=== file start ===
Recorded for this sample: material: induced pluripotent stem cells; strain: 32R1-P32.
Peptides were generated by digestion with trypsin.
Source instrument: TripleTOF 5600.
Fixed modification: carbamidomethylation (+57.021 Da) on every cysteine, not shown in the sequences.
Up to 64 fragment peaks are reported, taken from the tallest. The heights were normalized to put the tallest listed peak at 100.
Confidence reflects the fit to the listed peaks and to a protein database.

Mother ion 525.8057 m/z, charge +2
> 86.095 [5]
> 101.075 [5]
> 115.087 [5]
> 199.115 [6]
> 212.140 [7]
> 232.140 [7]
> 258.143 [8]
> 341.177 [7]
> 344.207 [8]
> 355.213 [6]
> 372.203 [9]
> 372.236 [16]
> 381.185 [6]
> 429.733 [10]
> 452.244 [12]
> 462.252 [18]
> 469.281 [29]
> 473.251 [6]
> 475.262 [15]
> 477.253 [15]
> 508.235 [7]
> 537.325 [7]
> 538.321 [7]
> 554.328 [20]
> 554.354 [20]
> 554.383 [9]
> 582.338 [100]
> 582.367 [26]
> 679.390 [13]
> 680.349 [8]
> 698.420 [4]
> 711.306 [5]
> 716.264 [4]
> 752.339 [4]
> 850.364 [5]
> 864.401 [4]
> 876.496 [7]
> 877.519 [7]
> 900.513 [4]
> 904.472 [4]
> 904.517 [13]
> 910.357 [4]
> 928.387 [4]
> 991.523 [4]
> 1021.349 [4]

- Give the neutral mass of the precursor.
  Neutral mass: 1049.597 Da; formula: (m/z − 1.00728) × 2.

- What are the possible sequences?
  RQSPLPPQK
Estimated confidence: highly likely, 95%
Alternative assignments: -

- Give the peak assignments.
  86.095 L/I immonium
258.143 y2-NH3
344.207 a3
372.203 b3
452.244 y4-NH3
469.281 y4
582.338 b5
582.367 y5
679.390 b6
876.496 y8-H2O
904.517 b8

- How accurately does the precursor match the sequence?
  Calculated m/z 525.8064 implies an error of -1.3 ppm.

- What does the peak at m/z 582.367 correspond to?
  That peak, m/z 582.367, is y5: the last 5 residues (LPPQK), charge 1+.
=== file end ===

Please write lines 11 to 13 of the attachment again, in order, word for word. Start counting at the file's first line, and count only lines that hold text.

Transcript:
> 199.115 [6]
> 212.140 [7]
> 232.140 [7]